When you put the floats back in, check the level at which they close the needle valve. With the carburetor upside-down on the bench, slowly lower the float until the tab touches the needle. At this point, the float should be parallel with the carburetor body. If it is not, carefully bend the tab until it is. Notice that if you let go of the float, gravity will pull it further down. At this point it will no longer be parallel with the carburetor body. This is normal.
The carburetors go back on the same way they were removed. If you left the carburetor covers hanging on the cables, you’ll put them back on after the carburetors are back on the bike.
When you put the diaphragm back, note that there is a tab molded into them which must be inserted into a slot in the carburetor body. This aligns the slider properly.
Did you check the needle position earlier? Do it now if you’ve forgotten.
After replacing the tops, but before tightening the hose clamps that hold the carburetors in, rotate the carburetors until they are level. A small carpenter’s level may be used for this. Be sure the bike is on the center stand to do this.
The end of the throttle cable is then placed back into its opening in the end of the throttle shaft.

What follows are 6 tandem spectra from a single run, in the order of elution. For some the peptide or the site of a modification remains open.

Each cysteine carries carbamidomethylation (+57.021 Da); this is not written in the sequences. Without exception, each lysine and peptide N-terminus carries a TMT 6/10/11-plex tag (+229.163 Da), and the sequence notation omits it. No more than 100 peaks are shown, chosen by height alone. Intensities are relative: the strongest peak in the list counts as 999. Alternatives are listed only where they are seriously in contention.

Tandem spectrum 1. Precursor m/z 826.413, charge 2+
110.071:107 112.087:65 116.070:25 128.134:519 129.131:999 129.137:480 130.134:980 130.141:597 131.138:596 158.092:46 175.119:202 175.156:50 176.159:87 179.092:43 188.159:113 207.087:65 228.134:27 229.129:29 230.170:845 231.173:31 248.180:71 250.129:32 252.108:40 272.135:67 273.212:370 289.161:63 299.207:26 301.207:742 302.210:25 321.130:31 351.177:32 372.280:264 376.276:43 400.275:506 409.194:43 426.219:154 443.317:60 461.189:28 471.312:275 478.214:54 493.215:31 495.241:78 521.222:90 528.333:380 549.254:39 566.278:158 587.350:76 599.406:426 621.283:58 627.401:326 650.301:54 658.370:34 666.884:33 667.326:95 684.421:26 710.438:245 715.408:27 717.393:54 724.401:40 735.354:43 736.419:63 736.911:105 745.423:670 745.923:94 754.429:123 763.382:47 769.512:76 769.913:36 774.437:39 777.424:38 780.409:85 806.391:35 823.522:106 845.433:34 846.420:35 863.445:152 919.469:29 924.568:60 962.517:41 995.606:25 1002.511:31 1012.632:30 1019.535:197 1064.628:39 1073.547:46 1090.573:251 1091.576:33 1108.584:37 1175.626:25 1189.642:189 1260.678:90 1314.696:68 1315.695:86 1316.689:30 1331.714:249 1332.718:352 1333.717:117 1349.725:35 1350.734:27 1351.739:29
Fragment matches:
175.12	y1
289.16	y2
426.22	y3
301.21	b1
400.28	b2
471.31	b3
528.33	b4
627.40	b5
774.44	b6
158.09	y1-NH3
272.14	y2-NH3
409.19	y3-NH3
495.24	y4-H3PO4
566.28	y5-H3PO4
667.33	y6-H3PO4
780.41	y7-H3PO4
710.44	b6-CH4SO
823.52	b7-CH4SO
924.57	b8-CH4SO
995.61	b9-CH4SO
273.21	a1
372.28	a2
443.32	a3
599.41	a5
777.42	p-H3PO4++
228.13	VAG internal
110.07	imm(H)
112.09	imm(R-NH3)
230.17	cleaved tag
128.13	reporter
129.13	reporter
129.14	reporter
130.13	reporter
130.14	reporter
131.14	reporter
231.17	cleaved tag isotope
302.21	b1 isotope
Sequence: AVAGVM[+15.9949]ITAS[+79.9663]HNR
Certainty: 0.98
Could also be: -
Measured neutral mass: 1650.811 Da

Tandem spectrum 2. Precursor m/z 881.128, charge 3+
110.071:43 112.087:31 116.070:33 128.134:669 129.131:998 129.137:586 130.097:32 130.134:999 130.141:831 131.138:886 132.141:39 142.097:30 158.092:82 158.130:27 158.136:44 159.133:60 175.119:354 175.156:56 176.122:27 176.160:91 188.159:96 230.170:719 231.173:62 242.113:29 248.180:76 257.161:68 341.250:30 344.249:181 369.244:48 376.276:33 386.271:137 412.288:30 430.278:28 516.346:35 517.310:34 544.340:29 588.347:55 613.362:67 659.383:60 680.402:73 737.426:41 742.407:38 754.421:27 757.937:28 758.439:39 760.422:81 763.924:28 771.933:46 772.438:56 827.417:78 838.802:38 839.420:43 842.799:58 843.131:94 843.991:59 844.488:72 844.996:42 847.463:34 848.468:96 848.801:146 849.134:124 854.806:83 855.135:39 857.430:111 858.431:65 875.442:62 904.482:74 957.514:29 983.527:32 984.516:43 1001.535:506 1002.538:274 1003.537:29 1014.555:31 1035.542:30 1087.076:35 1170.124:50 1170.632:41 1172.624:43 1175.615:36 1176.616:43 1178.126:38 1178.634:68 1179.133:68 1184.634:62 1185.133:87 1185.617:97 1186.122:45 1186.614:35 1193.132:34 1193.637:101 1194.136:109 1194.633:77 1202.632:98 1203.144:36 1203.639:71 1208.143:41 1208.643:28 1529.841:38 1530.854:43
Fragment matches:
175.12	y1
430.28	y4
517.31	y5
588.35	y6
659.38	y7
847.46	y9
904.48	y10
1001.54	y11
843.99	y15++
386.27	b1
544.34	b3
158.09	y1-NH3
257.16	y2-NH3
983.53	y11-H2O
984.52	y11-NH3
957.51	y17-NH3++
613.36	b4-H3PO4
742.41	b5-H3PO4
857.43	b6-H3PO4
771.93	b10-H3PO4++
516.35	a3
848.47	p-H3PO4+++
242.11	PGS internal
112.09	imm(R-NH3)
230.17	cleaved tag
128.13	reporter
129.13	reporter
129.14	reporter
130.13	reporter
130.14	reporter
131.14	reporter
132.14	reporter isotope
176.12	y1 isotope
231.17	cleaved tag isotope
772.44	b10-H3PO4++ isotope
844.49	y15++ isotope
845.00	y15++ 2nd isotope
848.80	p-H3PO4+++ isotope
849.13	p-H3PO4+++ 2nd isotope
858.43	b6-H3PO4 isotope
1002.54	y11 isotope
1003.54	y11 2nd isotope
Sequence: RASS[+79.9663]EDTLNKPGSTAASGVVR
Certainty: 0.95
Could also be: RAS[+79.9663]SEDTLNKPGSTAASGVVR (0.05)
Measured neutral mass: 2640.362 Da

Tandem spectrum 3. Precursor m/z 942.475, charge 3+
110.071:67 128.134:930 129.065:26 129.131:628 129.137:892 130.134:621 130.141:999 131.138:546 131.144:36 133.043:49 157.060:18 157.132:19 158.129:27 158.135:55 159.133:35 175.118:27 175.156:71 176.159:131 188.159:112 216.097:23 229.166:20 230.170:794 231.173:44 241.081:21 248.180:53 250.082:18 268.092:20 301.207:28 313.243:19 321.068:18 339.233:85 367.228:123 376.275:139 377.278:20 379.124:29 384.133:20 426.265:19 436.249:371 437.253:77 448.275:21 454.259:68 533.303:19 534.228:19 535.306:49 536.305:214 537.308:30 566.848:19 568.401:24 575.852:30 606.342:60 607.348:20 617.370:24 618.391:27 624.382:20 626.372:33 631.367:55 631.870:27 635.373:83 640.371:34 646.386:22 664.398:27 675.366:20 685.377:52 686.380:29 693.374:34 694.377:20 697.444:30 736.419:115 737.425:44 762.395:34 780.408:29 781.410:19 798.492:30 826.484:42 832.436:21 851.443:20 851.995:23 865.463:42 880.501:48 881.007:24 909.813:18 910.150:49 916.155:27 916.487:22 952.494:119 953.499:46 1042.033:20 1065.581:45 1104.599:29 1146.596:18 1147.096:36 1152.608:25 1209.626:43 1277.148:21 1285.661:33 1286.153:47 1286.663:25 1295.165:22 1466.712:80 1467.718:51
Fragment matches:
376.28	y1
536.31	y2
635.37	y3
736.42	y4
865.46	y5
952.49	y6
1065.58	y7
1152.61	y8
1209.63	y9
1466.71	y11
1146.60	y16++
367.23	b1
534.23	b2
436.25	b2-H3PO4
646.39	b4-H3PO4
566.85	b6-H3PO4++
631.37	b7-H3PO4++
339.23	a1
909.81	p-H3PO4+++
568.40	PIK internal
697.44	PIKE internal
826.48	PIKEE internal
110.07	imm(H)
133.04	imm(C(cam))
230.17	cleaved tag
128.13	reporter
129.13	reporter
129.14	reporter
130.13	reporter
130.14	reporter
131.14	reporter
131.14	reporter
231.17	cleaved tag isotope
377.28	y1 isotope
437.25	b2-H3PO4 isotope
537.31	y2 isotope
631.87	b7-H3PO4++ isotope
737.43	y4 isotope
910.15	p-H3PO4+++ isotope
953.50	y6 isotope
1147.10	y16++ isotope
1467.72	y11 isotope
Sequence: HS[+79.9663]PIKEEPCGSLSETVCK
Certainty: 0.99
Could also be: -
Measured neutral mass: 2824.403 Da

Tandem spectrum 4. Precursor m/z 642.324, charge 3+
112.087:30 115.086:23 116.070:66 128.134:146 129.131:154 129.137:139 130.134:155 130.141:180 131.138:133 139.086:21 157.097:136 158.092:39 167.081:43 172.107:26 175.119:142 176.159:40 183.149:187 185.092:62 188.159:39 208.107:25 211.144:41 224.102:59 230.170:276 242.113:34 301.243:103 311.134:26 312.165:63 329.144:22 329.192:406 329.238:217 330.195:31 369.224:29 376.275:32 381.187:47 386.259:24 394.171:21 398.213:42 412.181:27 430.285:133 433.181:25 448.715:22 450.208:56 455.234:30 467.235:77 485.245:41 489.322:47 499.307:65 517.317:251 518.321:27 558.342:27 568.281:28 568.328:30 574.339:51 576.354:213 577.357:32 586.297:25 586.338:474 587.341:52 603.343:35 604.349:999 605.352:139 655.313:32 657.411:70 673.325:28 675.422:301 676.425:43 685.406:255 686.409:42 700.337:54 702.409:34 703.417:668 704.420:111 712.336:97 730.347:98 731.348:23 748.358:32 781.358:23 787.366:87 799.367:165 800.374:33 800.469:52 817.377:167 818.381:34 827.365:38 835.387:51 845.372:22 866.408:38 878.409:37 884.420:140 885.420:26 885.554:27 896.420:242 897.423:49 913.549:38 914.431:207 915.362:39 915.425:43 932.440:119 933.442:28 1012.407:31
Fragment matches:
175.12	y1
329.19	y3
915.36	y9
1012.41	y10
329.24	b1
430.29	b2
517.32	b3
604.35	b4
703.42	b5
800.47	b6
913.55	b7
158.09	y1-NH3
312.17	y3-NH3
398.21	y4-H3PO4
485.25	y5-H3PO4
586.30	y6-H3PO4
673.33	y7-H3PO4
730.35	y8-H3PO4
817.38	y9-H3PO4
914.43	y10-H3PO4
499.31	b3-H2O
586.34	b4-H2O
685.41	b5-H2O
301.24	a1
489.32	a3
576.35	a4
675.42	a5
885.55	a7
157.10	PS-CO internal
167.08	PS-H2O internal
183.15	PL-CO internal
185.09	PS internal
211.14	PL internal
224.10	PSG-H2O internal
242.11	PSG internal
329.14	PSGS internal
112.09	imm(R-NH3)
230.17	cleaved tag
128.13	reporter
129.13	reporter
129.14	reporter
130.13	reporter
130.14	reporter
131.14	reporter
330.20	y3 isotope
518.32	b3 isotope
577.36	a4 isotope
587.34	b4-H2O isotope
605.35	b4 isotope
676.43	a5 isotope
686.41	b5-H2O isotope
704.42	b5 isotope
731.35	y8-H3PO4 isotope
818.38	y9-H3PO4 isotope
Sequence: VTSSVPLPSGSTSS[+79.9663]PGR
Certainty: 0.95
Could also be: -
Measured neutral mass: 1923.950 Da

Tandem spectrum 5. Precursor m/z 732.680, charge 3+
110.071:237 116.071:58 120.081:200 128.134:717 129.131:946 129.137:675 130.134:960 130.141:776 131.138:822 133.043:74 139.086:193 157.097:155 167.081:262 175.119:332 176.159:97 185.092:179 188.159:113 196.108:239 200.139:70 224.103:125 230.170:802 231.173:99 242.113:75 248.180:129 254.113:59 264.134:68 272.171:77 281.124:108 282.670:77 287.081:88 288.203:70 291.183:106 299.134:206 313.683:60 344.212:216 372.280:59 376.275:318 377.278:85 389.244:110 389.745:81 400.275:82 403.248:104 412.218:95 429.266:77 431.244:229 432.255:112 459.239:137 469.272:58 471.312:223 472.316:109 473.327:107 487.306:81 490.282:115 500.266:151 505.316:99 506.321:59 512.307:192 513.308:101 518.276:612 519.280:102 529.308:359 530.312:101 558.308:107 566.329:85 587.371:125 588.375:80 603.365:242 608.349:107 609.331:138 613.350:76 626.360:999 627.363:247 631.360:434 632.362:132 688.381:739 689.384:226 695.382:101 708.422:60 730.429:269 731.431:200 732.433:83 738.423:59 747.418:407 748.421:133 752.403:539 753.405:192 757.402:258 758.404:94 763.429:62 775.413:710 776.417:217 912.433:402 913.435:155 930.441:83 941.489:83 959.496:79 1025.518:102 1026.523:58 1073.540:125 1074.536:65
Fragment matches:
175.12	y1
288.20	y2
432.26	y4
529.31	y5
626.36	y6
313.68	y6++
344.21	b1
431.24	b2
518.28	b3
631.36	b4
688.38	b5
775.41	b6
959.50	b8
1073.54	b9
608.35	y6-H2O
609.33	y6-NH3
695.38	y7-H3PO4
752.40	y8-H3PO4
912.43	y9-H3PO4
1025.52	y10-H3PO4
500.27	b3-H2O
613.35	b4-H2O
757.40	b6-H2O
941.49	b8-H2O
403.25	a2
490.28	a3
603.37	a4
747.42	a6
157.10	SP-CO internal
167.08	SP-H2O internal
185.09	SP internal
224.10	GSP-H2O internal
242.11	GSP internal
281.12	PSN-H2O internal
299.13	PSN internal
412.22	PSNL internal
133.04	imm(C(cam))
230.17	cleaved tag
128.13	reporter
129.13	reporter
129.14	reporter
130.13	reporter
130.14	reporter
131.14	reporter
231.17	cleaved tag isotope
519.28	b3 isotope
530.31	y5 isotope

On late models, the choke cable is installed in the same way. On earlier models, the choke cable has no formed end, it’s just a plain wire. Insert this into the clamp on the end of the choke lever.
With either cable, you must adjust the choke lever position. The point here is that with the choke full off, the lever on the carburetor should be all the way down. When you start moving the lever, both the choke levers should start moving at the same time.
On the later models, this is simple. There is an adjustment where the coke cable is attached to the lid of the carburetor. Simply adjust this until the above criteria are met.
On the older models, put the choke in the full off position. Move the levers on the carburetors as far down as they will go. Tighten the clamps on the levers, making sure that you don’t bend the end of the cable,thereby throwing off the adjustment.
Now reconnect the fuel lines.
Check the fuel lines for leaks by turning on the petcock(s). If you have clear filters installed, you should see gas running through them, then it should stop after a while. Of course, none should leak onto the ground.